Arbor Networks reports on Google’s network traffic.
In their earnings call last week, Google announced a record 2010 third-quarter revenue of $7.29 billion (up 23% from last year). The market rejoiced and Google shares shot past $615 giving the company a market cap of more than $195 billion.
This month, Google broke an equally impressive Internet traffic record — gaining more than 1% of all Internet traffic share since January. If Google were an ISP, as of this month it would rank as the second largest carrier on the planet.
Only one global tier1 provider still carries more traffic than Google (and this ISP also provides a large portion of Google’s transit).
In the graph below, I show a weighted average percentage of Internet traffic contributed by the search / mobile OS / video / cloud giant. As in earlier posts, the Google data comes from 110+ ISPs around the world participating in ATLAS. The multiple shaded colors represent different Google ASN and reflect ongoing global traffic engineering strategies.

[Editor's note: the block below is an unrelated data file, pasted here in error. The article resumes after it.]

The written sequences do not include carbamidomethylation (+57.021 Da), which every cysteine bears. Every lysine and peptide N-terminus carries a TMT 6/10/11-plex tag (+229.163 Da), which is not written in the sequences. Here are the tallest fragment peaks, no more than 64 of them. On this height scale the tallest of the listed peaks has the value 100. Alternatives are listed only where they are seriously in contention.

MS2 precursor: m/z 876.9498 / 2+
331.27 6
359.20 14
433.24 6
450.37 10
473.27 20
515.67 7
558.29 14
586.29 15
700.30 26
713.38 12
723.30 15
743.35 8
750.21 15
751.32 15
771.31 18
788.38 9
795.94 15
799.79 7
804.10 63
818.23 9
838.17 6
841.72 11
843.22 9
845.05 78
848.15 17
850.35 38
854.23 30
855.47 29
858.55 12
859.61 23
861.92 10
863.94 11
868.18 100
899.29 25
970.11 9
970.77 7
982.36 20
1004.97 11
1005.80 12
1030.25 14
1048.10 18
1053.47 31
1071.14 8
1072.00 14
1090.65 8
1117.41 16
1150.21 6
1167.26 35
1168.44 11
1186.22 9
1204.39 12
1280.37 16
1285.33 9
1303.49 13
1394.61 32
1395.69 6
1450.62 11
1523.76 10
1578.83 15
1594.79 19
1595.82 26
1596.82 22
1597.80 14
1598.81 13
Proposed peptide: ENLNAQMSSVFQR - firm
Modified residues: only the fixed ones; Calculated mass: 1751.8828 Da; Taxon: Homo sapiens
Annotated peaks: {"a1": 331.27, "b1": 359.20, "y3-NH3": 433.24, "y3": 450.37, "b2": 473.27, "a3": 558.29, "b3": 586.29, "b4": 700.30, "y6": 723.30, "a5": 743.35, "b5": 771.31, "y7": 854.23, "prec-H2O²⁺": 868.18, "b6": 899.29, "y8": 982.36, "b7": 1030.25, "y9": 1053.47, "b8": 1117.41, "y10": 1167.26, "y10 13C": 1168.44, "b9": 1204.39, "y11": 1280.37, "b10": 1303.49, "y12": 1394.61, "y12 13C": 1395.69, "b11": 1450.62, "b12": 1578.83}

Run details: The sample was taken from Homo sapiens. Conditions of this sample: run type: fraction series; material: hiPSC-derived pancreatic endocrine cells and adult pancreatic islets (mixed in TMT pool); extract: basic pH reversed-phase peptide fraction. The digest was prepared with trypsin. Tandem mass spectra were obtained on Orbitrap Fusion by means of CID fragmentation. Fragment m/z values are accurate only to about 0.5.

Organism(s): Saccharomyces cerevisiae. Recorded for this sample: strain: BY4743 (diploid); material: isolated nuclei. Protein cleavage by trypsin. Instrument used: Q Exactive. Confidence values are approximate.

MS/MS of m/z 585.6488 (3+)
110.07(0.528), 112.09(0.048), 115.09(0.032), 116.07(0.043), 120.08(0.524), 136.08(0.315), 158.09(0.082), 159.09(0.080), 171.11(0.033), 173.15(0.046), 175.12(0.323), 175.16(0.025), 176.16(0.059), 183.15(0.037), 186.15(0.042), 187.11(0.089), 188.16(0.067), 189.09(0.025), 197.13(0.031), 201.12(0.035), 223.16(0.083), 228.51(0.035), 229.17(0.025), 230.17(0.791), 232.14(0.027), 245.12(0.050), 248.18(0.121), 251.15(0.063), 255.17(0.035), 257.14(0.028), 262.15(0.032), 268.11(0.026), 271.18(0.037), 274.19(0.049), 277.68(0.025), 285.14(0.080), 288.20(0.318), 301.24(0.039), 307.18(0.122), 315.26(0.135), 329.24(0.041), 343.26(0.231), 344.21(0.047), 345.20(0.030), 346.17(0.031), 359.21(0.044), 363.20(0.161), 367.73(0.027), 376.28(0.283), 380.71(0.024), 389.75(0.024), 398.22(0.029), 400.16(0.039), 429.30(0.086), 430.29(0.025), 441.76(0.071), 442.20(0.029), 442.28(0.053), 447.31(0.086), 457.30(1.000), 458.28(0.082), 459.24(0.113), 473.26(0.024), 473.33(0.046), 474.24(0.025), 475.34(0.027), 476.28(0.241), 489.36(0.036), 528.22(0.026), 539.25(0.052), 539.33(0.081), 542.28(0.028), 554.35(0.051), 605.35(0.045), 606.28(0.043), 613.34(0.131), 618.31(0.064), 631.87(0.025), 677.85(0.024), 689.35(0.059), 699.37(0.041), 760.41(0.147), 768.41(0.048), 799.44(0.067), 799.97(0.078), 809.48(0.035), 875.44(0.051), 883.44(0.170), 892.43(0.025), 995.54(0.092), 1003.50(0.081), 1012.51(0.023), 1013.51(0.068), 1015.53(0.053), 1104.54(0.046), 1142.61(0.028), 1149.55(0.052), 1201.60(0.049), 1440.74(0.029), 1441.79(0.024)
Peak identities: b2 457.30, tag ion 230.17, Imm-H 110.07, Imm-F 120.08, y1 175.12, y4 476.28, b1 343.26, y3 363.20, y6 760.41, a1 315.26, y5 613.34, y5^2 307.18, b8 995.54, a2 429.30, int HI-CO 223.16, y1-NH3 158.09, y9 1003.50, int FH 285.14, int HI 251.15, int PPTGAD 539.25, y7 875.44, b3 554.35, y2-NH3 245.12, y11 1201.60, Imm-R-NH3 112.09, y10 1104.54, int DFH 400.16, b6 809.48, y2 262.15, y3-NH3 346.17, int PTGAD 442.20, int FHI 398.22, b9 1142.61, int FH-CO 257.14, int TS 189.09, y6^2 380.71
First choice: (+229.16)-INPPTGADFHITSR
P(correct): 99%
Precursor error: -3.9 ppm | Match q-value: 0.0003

If you count caching they are even bigger.
Google now represents an average 6.4% of all Internet traffic around the world. This number grows even larger (to as much as 8-12%) if I include estimates of traffic offloaded by the increasingly common Google Global Cache (GGC) deployments and error in our data due to the extremely high degree of Google edge peering with consumer networks.
Google has more traffic, more data centers and servers than anyone else.
How high can Google go?